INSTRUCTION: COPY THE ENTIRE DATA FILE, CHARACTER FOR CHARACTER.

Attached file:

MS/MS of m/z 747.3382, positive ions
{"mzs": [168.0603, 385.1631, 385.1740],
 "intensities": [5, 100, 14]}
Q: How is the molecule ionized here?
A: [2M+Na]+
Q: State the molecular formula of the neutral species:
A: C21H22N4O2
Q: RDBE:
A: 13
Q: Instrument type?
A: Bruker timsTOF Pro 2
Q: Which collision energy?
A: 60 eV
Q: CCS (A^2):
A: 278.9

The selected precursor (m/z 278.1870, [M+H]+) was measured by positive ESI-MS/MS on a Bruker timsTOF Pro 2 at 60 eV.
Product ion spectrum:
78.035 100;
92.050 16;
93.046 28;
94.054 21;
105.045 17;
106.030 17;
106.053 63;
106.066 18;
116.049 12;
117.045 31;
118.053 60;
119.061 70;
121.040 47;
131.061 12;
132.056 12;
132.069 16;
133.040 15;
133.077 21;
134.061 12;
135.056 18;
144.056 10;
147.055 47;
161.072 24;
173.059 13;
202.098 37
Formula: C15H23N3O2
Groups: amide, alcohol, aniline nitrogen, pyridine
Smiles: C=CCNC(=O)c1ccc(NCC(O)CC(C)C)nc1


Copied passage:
MS/MS of m/z 747.3382, positive ions
{"mzs": [168.0603, 385.1631, 385.1740],
 "intensities": [5, 100, 14]}
Q: How is the molecule ionized here?
A: [2M+Na]+
Q: State the molecular formula of the neutral species:
A: C21H22N4O2
Q: RDBE:
A: 13
Q: Instrument type?
A: Bruker timsTOF Pro 2
Q: Which collision energy?
A: 60 eV
Q: CCS (A^2):
A: 278.9

The selected precursor (m/z 278.1870, [M+H]+) was measured by positive ESI-MS/MS on a Bruker timsTOF Pro 2 at 60 eV.
Product ion spectrum:
78.035 100;
92.050 16;
93.046 28;
94.054 21;
105.045 17;
106.030 17;
106.053 63;
106.066 18;
116.049 12;
117.045 31;
118.053 60;
119.061 70;
121.040 47;
131.061 12;
132.056 12;
132.069 16;
133.040 15;
133.077 21;
134.061 12;
135.056 18;
144.056 10;
147.055 47;
161.072 24;
173.059 13;
202.098 37
Formula: C15H23N3O2
Groups: amide, alcohol, aniline nitrogen, pyridine
Smiles: C=CCNC(=O)c1ccc(NCC(O)CC(C)C)nc1